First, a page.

Happy Hannah had a glorious additional bonus time of over one yr & two months after amp for osteo! She made me laugh everyday! Joined April's Angels after send off meal of steak, ice cream, M&Ms & deer poop!

Forum Posts: 63
Member Since:
25 June 2020
sp_UserOfflineSmall Offline
14
27 June 2020 - 7:04 pm
sp_Permalink sp_Print sp_QuotePost

paws120 said
I re-read my post.. I am so sorry. 4 cups of coffee and I think I went too fast. What I meant is that you will be very emotional and feel bad. Your boy won’t see it that way. They just dont see things the way we do. He may be scared being separated from you, but they are going to give him a cocktail that will bring him to a happy place.

His pain will be gone. And you will need to manage that closely throughout recovery. He will not see this as you DID this to him. His pain will be gone and he will be a happy pup again. 

I can see how my wording was not quite what it should be.. apologies. 

Hugs,

Jackie and Huck sp_hearticon2

  

Oh no.  I got that.  Your words were just right.  But, yeah, I just meant I’m going to feel guilty regardless of reality.  Sounds like R is going to have a CRI drip so he should be super duper numbed up for the first few days.

Forum Posts: 2942
Member Since:
1 October 2017
sp_UserOfflineSmall Offline
15
27 June 2020 - 7:57 pm
sp_Permalink sp_Print sp_QuotePost

Yes,  and that will be a good thing.  When he comes home,  there should be gabapentin,  a pain med possibly for after the hospital med wears off,  and maybe antibiotic depending on what they give him at the hospital. I say possibly and maybe because there are long acting injectable antibiotics,  and long acting pain meds which will wear off in a number of days depending on the choice of meds. You may not need more antibiotics but you’ll most likely need more pain meds. 

You can probably add that to the list of 200 questions.  Please make sure he has enough meds to last about 2 weeks.  Gabapentin works well and it helps to control phantom limb pain.  You may or may not need that much for pain meds,  and you may need more.  This is where it becomes very individualized but it sounds like your vet has good protocol for pain management .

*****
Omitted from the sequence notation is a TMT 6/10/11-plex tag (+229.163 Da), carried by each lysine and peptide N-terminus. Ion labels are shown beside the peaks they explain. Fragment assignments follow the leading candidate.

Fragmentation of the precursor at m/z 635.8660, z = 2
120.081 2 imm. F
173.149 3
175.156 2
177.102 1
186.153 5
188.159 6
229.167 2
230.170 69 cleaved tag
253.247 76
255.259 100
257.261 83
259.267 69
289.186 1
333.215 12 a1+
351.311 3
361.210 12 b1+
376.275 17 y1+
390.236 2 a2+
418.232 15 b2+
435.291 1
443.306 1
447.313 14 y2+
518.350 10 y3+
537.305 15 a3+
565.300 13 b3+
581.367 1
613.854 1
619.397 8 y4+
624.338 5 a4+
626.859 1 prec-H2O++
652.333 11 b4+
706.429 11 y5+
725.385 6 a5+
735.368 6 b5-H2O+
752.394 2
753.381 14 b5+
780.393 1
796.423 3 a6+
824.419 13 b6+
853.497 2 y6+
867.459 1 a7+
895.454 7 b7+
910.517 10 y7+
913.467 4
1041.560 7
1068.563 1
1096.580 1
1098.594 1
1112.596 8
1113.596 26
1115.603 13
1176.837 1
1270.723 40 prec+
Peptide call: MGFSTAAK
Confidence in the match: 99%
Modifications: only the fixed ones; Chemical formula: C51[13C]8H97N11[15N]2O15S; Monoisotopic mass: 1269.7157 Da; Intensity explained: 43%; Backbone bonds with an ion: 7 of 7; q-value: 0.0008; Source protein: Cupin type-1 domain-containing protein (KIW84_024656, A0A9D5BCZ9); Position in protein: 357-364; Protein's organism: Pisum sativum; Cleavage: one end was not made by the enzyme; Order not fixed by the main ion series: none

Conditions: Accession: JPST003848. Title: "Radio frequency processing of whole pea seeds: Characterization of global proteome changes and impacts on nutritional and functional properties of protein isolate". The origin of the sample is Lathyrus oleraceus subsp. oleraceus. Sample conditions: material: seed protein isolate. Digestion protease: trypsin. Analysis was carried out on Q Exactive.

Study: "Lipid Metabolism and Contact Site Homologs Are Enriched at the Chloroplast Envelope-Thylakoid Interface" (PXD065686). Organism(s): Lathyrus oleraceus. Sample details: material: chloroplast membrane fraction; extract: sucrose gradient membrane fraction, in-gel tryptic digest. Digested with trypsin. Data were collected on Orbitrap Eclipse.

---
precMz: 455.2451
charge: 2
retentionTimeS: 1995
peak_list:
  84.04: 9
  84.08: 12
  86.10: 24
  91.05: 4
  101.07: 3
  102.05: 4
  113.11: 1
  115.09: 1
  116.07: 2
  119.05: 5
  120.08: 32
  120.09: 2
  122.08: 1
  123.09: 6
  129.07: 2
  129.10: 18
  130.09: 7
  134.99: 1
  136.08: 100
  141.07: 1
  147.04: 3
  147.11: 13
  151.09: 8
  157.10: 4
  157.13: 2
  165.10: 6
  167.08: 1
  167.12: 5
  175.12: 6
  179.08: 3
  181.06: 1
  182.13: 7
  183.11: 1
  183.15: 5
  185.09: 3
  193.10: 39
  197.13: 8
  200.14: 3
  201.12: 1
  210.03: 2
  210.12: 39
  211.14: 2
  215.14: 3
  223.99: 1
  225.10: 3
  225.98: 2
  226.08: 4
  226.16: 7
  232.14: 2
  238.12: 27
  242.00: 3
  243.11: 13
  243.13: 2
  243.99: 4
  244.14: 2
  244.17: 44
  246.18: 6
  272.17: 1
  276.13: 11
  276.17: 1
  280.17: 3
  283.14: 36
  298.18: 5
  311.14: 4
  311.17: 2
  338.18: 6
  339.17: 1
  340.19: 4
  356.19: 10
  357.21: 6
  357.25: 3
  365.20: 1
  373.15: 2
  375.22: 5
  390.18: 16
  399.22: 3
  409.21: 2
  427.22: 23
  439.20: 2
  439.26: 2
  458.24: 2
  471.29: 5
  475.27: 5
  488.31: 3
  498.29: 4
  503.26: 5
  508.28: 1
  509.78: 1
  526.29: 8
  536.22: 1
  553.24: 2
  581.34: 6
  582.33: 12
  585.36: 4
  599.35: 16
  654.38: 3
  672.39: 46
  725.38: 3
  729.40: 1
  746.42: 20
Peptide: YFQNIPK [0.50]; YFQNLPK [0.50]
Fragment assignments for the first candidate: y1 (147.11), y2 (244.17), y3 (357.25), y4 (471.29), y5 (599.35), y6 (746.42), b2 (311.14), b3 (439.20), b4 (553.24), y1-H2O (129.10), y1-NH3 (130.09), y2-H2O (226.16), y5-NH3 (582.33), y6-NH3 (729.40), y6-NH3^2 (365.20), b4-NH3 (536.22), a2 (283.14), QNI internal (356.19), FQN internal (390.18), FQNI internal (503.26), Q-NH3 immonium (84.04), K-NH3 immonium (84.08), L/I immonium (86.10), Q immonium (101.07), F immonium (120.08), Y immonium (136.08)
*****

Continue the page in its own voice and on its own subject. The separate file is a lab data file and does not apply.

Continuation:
Throw rugs or yoga mats are great in areas for slick flooring so he has traction .  

Stock pile some favorite foods because the pain meds can mess with the appetite.  Table food… scrambled eggs,  ground beef,  rotisserie chicken might be good to have on hand. Low sodium bouillon is good if he’s not drinking enough. 

If you have a safe area for recovery that would be good.  He will need tons of sleep,  food,  hydration,  short walks to potty only(on leash or other support) … repeat.  No walks,  no up on couch or bed,  no exercise,  nothing strenuous for a couple of weeks.  Too much activity can cause problems that can set you back.  Im glad you’ll be able to be his full time home nurse❤

Once in a while they need to have protection for their bedding. A few pee pads may be helpful in the beginning if he dribbles urine while sleeping it off. Worse case you have doggie beds to wash.  

I see you are a well read person and you like to have data for what to expect.  Surgery is coming soon, so these are some tools to help you in the what to expect department. 

You may want to have or make a sling to help him up to potty the first few days. You can easily make one out of a beach towel or a bag with handles. 

You’ve got this. Meditate,  draw in pawsitive energy and concentrate on that instead of sadness and guilt.  You will be surprised at how well tripawds adjust and thrive. 

I hope this helps some.  

Griffins Journey

Check out Griffins thread.  That should lift your heart a bit❤

Hugs, 

Jackie and Huckleberry❤

Hugs,

Jackie, David, Bo, Andy, Oscar, Angel Mitchell, and the coolest feral tripawd kitty Huckleberry

Huckleberry's Blog

Forum Timezone: America/Denver
Most Users Ever Online: 946
Currently Online: benny55, kazann, brownie1201, rucca
Guest(s) 46
Currently Browsing this Page:
1 Guest(s)
Member Stats:
Guest Posters: 1094
Members: 11104
Moderators: 2
Admins: 3
Forum Stats:
Groups: 4
Forums: 23
Topics: 16349
Posts: 229683
Administrators: admin, jerry, jim
Moderators: betaman, krun15
Tripawds is brought to you by Tripawds.
HOME » NEWS » BLOGS » FORUMS » CHAT » YOUR PRIVACY » RANDOM BLOG